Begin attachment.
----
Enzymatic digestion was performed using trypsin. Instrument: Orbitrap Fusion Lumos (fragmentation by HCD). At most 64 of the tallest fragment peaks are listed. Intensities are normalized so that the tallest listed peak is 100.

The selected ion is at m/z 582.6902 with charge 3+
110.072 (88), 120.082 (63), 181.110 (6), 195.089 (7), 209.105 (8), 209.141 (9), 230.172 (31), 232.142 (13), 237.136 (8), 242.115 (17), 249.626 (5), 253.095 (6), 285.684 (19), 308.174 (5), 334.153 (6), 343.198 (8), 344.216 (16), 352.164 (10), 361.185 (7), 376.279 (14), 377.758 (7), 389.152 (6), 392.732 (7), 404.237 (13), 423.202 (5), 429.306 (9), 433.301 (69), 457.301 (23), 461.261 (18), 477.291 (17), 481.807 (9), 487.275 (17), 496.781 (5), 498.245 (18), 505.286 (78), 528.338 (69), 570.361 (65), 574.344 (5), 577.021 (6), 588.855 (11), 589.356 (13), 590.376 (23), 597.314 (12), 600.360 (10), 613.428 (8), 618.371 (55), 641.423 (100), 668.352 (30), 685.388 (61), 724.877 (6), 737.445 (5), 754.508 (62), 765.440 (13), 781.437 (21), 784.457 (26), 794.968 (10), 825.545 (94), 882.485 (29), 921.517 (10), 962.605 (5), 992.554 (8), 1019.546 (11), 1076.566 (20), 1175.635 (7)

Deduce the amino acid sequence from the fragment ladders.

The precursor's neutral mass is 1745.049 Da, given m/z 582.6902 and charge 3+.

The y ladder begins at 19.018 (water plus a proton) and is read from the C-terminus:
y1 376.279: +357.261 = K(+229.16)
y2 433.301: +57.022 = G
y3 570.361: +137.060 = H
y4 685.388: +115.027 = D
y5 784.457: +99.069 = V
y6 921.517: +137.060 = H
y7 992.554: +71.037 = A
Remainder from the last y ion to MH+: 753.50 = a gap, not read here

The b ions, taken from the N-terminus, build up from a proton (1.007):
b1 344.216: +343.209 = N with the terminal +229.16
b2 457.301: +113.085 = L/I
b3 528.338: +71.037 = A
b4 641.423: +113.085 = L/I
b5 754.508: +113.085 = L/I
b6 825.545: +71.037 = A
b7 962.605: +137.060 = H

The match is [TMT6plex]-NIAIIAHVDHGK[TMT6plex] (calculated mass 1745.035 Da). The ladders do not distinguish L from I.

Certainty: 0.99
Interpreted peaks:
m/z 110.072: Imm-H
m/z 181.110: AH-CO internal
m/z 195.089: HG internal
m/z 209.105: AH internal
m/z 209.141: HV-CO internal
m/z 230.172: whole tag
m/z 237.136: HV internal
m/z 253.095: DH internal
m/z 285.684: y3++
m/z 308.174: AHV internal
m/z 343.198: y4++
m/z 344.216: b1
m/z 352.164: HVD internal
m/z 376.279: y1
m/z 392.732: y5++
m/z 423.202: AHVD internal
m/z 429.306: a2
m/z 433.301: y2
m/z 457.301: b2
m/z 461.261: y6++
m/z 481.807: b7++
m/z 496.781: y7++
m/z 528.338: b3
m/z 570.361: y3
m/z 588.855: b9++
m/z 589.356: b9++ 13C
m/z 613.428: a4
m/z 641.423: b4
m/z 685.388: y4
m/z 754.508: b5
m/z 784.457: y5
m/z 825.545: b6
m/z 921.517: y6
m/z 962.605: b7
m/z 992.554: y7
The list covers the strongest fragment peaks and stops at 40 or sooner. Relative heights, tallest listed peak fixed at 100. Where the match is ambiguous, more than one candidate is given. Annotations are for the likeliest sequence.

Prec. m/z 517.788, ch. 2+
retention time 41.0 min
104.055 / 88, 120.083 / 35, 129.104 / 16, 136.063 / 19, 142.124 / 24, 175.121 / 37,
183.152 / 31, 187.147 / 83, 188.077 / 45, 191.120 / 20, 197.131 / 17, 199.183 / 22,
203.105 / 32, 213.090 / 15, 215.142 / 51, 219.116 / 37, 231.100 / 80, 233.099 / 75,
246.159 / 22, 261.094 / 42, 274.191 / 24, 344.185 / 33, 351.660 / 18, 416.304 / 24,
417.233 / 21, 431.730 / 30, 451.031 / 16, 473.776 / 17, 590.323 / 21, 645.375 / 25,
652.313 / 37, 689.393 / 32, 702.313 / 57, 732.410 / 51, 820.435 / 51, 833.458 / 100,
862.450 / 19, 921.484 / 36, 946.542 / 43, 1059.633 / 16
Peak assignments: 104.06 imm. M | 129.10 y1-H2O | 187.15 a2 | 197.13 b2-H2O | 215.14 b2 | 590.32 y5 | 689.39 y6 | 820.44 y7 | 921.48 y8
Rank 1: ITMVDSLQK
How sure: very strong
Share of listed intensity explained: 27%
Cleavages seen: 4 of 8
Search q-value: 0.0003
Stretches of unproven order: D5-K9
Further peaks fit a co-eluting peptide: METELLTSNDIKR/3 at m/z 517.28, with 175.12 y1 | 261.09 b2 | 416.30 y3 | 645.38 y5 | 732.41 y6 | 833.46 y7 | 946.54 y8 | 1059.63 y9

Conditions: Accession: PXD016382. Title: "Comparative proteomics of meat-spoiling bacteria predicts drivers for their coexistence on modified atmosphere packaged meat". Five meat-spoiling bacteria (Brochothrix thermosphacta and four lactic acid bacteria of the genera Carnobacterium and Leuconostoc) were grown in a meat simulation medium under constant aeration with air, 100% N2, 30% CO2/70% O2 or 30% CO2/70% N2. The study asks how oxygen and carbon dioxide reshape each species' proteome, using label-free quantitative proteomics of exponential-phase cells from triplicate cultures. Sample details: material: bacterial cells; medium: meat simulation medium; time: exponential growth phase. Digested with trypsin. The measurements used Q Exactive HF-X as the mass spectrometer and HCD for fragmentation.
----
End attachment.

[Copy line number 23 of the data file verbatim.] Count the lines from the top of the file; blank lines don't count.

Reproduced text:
The match is [TMT6plex]-NIAIIAHVDHGK[TMT6plex] (calculated mass 1745.035 Da). The ladders do not distinguish L from I.